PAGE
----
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Incorrect use of HIV drugs could worsen things

Several studies have shown that specialists, sub–specialists and generalists treating HIV/AIDS patients in India lack in–depth training on the pandemic’s uniquely Indian attributes, infectious disease expert Sanjay Pujari said, adding that doctors in India rely on Western guidelines, which inadequately address the disease’s attributes here.

Infectious disease experts Sanjay Pujari, Atul Patel, and N Kumarasamy announced the launch of their NGO called the HIV Medicine Association of India, or HIVMAI in the city on Sunday. Their website www.hivmai.org was also launched.

Speaking at a quarterly symposium hosted by Pujari’s Institute of Infectious Diseases, the three doctors explained the needs that prompted them to start this NGO.

“In our mission statement we have emphasised that all people in India with HIV/AIDS deserve uniform, quality care. And while there are many NGOs working in the field of HIV/AIDS in India, none were started specifically by doctors, and none focus on developing India–specific, evidence–based treatment guidelines for patient management,” said Pujari. In addition, HIVMAI will offer in–depth clinical training to its members.

“amFAR (Foundation for AIDS Research) and TREAT Asia (Therapeutics Research, Education, and AIDS Training in Asia have recognised this training gap and a shortage of HIV specialists. Our own needs assessment showed that over 90 per cent of the doctors treating AIDS/HIV patients agree that more training and India–specific guidelines are necessary,” said Pujari.

The amFAR report was very clear that using HIV drugs incorrectly could actually make the epidemic much worse in India. “As per the report, a combination of increasingly available drugs to treat HIV and the lack of trained doctors to administer them could lead to widespread misuse and eventually to drug resistance, eradicating years of progress in treatment and prevention of HIV/AIDS across the region,” said Pujari.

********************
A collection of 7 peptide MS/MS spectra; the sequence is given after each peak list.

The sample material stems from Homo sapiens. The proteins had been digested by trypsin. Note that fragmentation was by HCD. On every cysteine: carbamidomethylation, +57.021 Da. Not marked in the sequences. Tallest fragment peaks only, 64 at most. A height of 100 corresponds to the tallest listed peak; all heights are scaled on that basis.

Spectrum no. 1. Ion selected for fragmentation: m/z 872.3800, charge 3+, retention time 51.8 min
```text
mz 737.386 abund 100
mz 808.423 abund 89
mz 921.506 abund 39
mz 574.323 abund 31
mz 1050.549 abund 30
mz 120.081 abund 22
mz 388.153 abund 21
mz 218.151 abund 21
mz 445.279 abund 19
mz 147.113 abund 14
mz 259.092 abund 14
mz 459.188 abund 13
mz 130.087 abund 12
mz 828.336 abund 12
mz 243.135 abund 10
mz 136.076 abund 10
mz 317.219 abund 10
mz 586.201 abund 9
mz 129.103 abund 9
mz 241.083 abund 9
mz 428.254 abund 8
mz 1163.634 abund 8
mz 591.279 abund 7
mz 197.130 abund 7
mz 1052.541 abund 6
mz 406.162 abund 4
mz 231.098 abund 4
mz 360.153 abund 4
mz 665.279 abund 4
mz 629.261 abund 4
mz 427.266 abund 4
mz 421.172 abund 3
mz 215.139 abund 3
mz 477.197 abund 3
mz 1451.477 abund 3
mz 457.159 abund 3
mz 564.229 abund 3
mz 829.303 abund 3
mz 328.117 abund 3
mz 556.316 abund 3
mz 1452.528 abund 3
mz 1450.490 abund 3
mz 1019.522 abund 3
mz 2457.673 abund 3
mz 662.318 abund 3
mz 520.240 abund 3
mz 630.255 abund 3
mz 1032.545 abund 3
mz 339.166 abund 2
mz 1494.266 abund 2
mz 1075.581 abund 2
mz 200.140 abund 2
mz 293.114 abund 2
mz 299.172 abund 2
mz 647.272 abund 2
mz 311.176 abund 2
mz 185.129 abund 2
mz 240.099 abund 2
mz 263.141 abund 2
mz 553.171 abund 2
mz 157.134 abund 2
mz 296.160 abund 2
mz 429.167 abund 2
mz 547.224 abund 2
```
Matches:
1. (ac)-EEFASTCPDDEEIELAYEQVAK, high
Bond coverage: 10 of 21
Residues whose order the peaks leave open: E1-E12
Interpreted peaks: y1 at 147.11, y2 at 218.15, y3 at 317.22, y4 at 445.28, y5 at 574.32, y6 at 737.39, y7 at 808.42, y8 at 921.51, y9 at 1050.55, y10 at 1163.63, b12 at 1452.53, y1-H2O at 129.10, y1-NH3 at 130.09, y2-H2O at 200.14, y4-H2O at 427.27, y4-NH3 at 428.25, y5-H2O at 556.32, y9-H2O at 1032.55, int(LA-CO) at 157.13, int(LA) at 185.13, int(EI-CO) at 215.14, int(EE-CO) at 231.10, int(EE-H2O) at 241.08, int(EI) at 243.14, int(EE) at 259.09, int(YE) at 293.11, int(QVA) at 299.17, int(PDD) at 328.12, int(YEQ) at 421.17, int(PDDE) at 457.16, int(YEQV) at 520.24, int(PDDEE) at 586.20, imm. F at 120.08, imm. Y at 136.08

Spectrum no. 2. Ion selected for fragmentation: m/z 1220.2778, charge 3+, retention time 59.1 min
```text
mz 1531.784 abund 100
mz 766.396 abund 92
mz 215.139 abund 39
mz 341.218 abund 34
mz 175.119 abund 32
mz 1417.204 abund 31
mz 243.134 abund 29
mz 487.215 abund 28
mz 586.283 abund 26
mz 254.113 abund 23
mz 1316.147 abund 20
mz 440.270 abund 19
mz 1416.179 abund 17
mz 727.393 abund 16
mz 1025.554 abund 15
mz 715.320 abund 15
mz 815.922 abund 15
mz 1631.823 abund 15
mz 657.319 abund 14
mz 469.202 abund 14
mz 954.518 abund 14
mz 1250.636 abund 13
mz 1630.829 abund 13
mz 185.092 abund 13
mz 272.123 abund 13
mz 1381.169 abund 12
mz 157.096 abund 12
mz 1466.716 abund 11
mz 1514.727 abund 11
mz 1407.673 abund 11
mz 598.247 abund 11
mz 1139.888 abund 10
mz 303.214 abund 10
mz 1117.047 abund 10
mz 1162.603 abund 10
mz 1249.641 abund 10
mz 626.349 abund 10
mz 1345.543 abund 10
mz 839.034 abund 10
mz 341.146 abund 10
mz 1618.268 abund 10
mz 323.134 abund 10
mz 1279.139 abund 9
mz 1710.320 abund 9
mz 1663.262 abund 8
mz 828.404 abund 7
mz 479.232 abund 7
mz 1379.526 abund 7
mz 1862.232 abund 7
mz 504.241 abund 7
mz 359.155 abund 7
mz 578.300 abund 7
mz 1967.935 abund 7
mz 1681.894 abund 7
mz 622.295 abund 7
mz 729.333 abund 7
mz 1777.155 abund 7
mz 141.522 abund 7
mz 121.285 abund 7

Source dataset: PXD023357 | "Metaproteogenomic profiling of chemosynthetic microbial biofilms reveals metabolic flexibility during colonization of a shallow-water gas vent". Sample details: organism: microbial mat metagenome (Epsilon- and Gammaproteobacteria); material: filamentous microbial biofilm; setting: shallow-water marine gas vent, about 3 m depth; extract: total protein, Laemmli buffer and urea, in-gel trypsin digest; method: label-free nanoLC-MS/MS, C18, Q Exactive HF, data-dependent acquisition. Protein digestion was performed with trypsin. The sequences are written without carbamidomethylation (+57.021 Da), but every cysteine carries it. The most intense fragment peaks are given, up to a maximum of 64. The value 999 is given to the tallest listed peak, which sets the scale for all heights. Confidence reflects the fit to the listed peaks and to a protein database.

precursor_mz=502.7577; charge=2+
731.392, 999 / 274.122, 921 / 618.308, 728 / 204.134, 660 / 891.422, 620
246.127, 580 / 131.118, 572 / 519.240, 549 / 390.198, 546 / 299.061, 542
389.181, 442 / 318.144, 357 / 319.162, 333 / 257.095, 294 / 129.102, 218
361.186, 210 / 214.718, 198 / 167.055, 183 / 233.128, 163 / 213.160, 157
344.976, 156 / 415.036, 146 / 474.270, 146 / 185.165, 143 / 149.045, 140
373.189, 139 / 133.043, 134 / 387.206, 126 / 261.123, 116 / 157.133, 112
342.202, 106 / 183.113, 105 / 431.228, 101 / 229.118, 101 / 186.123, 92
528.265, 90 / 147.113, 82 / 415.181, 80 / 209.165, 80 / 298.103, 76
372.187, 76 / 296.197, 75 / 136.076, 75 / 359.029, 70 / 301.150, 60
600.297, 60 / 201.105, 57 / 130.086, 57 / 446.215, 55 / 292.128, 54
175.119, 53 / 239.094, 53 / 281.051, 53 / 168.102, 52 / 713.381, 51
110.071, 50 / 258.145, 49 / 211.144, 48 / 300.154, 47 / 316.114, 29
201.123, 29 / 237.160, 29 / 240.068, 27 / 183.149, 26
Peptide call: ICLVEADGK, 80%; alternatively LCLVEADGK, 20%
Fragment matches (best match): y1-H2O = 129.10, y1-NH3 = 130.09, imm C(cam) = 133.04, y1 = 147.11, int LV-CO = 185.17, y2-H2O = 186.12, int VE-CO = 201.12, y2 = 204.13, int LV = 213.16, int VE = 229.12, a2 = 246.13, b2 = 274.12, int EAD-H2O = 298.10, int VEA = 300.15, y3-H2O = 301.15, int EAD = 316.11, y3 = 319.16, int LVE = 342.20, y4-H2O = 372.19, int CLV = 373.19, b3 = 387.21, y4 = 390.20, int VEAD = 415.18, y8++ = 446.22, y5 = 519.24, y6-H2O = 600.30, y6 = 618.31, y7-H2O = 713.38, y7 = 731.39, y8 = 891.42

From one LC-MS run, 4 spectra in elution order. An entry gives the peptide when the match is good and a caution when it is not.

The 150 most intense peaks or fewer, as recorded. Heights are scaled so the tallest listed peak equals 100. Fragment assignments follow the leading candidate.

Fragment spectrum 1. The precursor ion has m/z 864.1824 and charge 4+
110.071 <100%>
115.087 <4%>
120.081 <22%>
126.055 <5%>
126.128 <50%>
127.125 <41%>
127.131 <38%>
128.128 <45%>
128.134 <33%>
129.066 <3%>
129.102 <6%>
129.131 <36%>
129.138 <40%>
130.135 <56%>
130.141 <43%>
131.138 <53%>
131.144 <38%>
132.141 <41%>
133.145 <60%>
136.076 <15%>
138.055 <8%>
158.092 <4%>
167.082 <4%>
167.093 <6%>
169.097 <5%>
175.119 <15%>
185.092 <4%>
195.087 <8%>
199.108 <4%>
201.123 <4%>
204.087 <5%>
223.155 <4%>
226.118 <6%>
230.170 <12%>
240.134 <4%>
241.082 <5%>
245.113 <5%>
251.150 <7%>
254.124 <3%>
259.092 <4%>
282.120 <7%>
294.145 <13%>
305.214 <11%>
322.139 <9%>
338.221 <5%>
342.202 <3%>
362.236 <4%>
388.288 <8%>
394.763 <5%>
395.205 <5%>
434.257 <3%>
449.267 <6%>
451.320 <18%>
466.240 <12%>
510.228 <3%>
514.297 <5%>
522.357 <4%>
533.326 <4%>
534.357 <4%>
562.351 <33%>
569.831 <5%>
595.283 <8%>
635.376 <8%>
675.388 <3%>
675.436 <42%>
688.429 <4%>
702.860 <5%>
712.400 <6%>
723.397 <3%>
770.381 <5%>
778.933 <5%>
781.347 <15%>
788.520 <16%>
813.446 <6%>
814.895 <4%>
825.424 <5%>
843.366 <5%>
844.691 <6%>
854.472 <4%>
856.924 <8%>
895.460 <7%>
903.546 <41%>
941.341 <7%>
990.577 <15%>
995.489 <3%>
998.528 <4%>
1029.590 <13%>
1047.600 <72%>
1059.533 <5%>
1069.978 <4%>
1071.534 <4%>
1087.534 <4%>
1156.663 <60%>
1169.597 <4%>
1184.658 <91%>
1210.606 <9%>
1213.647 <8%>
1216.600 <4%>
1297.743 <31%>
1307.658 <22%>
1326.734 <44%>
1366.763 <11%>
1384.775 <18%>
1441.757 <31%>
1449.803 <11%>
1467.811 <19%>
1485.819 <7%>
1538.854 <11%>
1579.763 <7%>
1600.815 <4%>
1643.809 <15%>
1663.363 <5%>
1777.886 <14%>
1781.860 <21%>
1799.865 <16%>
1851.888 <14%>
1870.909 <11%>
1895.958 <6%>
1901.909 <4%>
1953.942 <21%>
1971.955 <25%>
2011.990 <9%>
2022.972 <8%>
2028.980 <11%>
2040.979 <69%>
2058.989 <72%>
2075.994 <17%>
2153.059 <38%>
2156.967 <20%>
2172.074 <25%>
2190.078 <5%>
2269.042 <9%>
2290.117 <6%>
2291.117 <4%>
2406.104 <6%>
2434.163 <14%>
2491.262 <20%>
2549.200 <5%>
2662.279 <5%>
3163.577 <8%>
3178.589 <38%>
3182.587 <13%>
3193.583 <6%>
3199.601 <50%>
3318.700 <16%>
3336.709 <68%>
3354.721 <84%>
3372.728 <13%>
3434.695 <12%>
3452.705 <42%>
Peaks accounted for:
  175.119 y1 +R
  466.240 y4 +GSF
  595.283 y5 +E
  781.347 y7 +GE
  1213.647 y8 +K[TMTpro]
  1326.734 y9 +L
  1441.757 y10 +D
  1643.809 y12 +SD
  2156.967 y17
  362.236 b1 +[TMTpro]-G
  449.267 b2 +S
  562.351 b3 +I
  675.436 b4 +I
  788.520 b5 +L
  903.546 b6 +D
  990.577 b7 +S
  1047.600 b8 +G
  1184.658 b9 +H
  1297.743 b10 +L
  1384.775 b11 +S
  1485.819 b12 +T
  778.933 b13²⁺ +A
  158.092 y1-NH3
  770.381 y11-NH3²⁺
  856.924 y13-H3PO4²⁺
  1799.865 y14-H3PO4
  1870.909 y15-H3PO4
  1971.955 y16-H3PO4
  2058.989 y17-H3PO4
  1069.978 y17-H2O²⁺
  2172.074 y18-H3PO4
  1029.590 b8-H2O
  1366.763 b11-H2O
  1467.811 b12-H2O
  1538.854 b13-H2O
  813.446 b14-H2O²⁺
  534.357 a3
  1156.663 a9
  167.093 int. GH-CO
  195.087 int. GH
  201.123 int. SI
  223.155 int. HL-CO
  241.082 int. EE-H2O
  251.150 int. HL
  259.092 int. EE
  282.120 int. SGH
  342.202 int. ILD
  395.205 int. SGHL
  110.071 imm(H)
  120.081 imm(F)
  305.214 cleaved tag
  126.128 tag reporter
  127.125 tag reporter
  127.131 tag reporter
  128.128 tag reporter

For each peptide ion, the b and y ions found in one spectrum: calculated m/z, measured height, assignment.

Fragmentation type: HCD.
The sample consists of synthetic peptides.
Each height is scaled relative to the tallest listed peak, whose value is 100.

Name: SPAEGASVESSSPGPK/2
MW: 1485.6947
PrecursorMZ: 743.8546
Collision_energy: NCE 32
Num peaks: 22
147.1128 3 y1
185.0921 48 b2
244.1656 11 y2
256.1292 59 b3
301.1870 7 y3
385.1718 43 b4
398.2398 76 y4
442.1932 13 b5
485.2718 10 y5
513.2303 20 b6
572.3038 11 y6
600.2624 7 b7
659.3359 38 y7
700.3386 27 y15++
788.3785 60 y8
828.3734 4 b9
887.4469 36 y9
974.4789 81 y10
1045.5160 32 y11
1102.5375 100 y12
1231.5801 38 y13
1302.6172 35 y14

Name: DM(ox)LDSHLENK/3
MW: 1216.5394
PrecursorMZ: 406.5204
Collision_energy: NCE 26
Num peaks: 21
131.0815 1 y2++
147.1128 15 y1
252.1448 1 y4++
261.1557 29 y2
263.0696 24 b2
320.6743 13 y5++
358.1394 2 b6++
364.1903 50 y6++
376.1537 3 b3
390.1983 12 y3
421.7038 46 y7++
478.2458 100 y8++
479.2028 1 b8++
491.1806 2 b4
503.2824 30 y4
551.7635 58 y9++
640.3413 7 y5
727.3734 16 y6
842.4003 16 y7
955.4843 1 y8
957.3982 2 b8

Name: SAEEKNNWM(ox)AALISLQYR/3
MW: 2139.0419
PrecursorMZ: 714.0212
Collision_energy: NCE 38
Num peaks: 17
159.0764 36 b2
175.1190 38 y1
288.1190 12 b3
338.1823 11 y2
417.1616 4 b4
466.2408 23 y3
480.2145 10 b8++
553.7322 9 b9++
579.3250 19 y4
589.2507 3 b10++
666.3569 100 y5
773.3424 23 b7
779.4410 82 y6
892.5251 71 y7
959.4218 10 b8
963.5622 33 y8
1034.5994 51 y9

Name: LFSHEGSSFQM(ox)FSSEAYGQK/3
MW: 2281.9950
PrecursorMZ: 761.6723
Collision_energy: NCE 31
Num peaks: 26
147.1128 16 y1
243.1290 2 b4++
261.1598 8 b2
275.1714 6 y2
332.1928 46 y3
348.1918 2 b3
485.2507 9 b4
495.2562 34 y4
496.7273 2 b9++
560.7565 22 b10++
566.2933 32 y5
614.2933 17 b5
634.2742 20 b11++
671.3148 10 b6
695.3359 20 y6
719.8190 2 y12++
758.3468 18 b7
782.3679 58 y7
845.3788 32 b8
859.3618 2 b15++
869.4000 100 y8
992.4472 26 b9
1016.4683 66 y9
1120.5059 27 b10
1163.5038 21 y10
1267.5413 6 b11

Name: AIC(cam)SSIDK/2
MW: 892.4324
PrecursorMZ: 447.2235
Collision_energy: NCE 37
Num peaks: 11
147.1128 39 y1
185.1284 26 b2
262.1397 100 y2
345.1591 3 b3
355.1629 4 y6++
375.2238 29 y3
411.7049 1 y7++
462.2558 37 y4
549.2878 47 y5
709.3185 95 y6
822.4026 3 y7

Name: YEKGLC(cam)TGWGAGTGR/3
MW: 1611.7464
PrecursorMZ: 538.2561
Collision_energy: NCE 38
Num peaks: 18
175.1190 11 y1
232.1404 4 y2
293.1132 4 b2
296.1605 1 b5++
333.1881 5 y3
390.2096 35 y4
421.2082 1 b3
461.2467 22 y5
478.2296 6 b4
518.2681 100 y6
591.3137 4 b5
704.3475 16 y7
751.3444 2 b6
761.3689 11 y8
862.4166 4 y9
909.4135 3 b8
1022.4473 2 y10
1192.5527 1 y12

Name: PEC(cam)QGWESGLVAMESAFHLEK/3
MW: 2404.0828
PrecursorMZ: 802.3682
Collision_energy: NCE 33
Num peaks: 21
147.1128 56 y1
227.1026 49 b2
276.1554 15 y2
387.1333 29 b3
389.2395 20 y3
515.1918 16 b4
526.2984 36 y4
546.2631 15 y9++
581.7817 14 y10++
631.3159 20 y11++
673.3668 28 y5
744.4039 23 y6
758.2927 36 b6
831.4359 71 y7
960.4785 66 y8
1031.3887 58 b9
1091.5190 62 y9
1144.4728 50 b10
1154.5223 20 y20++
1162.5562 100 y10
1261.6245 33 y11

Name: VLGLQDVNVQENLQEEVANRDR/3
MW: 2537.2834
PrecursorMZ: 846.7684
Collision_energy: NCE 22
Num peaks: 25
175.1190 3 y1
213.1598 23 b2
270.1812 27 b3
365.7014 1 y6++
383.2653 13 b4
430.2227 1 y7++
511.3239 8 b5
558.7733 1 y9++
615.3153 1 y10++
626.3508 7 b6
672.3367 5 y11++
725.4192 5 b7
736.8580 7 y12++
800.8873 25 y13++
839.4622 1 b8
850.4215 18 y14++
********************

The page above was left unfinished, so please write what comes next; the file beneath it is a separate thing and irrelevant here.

“In future we plan to work with private companies and the government to promote effective treatment guidelines for people living with HIV/AIDS in India. No other HIV NGO in India offers these benefits,” Pujari said.

Kumarasamy spoke about the research agenda of the organisation, adding, “Because the epidemic is unique in India, we need to engage in India–specific clinical research and clinical trials, so that our treatment standards continue to improve.”

Kumarasamy explained that people with HIV in India suffer from a variety of conditions not seen as often in more developed nations, for example very high rates of TB and hepatitis. Resource constraints are another problem in India. Families can sometimes not even afford good nourishment so, for most, the cost of effective drugs and diagnostics is prohibitive.

“The website will be a resource to all doctors interested in HIV medicine, and the site also contains clinical information for people living with HIV/AIDS. In near future, members of the website will have be able to ask clinical questions to experts,” Patel said.

The new NGO has already engaged some international partners. HIV Treatment Resource and Initiative (HIVTRI), a UK–based NGO, will be the training partner, and will work with HIVMAI at least once a year to provide in–depth clinical training with Indian and international experts as instructors, said Patel.

The board of directors consists of other well–known HIV specialists, including Diamond Sharma Hidangmayum from Manipur, K S Satish from Bangalore, Rajeev Soman and Jehangir Sorabjee from Mumbai, Nalin Nag from Indraprastha Apollo hospitals, Delhi and R R Gangakhedkar from National AIDS Research Institute Pune.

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Source: Times of India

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